“Reba” was a 7yo FS mix breed dog who presented for behavioral consultation. On physical, minor lacerations to the muzzle and front paws were noted. Physical exam revealed no other abnormalities outside of a body condition score of 7/9 and dental disease grade 2/4. Upon presentation Reba was bright, alert, and responsive. She was very friendly and well mannered within the clinic.
The owner reported the Reba had recently escaped the house and was caught running around the neighborhood by a neighbor. Reba had broken through a door in her home, and had torn up the carpet. The owner also reported urination and defecation accidents in the home. The owner said the Reba has previously not demonstrated signs of stress behavior prior. However, the owner had been furloughed from her job at the beginning of the pandemic in February. She had recently been rehired and started a new job at the time of presentation in September. The owner was very concerned for Reba’s wellbeing. These concerns were complicated by the frustration of her home being a rental home and being called out of work at her new job when Reba escaped.
Reba was diagnosed with separation anxiety. Routine blood work was performed that showed no abnormalities. A consultation with a local behavioral specialist was recommended, but due to financial concerns, had to be declined. A lengthy consultation on separation anxiety was held with the owner, with the key of treatment being behavioral remodification. Due to concern for Reba’s safety, she was started on anti-anxiety medication. Fluoxetine 1-2mg/kg PO SID was prescribed with the warning that it may take one to two months before reaching efficacy. Thus she was also started on Trazodone 8mg/kg PO BID for the first two weeks. Owner was given strict instructions to monitor for serotonin syndrome– such as dizziness, restlessness, or profound sedation– while on both medications at once.
Key parts of behavioral modification included the following:
-Creating a calm environment 15 minutes prior to departure and after return. During this time frame the owner was not to engage with the dog in any exciting or agitating manner. This time should be treated as “nothing to see here” without emotional goodbyes or greetings.
-Counter conditioning by having departures associated with a treat (unassociated with the owner). In this instance, a Kong toy stuffed with baby food and peanut butter, then frozen was to be given to Reba as a distraction.
-Habituation of departure cues such as putting on shoes, coat, and grabbing keys done throughout the day.
-When applicable* shortened duration of leave, starting with leaving Reba for a few minutes and gradually increasing to longer durations of time.
*Ideally this is done exclusively until Reba could be home for the entire day by herself. Unfortunately, the owner did have to report to work and had nobody else to watch Reba. Thus this tool was intermixed with full work days.
Three days after the initial presentation, Reba’s owner called back to the hospital stating Reba had exhibited destructive behavior within the home. Her dosage of Trazodone was increased to 10mg/kg PO BID.
A week after the initial presentation, Reba had escaped again. The owner was very emotionally distraught over Reba’s wellbeing. Both rehoming Reba due to her unhealthy attachment to the owner and humane euthanasia were discussed. Ultimately, it was determined that an additional medication would be incorporated into her treatment. As a salvage effort, Acepromazine* 1mg/kg PO BID was started with instructions that the owner may increase to 2mg/kg BID as needed. Again, the importance of monitoring was repeated. *Other anti-anxiety medications such as gabapentin or benzodiazepines were considered as well. Due to the severity of the case and depletion of resources, both emotional and financial, a physical sedative was opted for. It should be noted that Acepromazine should be considered as a physical sedative only, as there is limited evidence of actual anxiety reduction with this medication.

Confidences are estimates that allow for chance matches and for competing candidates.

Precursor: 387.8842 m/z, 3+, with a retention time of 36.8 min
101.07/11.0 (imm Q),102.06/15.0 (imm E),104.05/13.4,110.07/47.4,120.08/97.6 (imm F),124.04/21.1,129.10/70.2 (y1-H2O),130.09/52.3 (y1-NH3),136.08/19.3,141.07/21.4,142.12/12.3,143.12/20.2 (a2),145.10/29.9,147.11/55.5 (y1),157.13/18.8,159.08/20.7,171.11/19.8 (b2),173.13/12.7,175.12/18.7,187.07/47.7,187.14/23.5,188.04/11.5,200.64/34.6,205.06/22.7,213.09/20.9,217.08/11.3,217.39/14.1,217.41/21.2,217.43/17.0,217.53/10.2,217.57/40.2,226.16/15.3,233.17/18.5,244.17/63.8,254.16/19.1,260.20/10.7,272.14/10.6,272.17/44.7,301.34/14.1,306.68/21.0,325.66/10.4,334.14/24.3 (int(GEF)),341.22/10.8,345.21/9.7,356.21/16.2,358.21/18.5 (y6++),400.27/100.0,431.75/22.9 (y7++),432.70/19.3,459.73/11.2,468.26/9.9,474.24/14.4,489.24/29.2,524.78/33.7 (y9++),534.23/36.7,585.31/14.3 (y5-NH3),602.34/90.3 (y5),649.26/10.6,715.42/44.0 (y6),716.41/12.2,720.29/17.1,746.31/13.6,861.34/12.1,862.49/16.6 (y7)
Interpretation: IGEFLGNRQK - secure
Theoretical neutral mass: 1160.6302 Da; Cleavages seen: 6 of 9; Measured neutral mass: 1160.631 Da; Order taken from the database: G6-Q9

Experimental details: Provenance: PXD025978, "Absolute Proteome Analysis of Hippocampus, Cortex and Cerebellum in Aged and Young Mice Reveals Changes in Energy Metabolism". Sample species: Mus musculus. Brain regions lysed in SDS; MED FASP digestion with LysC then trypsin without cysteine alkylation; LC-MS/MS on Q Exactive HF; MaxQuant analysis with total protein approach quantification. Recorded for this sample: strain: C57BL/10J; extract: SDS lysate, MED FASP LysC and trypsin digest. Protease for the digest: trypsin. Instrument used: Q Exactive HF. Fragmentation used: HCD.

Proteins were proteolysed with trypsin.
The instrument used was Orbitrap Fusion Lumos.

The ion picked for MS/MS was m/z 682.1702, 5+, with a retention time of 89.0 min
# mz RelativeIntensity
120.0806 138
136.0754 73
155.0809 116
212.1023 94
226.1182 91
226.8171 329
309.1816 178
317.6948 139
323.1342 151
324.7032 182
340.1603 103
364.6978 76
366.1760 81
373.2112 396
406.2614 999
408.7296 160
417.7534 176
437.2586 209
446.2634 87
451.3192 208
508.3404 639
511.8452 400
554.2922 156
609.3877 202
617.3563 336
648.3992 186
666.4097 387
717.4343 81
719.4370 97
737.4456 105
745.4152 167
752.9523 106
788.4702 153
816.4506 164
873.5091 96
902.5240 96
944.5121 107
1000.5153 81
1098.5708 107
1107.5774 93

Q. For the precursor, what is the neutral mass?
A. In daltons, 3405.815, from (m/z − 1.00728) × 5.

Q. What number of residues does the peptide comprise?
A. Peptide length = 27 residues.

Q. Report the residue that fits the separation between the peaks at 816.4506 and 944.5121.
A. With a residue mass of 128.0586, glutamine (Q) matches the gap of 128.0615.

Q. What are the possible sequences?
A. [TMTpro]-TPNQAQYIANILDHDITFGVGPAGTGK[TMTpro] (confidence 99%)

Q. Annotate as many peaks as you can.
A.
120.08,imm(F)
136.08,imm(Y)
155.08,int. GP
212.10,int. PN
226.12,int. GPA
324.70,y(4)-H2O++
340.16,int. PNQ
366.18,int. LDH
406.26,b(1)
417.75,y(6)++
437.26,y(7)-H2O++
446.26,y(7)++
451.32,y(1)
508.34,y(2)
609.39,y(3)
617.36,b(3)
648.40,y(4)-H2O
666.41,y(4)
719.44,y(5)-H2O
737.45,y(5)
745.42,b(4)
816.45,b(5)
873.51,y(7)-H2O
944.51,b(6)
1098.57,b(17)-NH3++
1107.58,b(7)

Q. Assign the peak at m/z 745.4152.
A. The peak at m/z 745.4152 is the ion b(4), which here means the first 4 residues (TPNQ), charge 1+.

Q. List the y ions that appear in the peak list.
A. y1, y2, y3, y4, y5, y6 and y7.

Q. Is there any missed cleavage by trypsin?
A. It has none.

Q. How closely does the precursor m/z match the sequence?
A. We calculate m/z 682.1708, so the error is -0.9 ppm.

Reba continued on with her behavioral modifications and increased medication dosages for a total of three weeks and was then tapered off. After education with the owner, it was left to her to decide if the fluoxetine would be used long term or if she would eventually be tapered off. As of now, January 2021, she is still on fluoxetine and doing well.
As the recent release of the COVID vaccine and a new year bring a light to the end of the tunnel, it is important to remember that 2020 has left an impact on all of us. From the puppy boom brought on by more people being at home to established pets who have learned to adjust to their owners being constant companions, the return to the workforce for many will likely lead to a spike in separation anxiety cases. These cases should be navigated with compassion and patience to all teams involved– veterinary staff, owner, and patient. Behavioral modification is the treatment of choice– without it medications will fail. Medications should be used when the safety of the pet is in question. Keep in mind the longer term options such as fluoxetine and paroxetine require months to reach efficacy. Veterinary professionals should be intervening to all pets both new and old. Education on behavioral modifications prior to signs being seen is key. Intentionally planned departures can be used to teach independence to pets. Crate training from a young age is key to providing the pet with a safe zone. Great handouts on separation anxiety can be found on DVM360.com and ASPCA.org.
Lee, Dr. Justine Lee DVM, DACVECC, DABT. “Top Mistakes Veterinarians Make with Behavior Disorders.” VETgirl Veterinary Continuing Education Podcasts, performance by Dr. Lisa, DACVB, Radosta, Sept. 2016.
Dosages courtesy of plumbsveterinarydurgs.com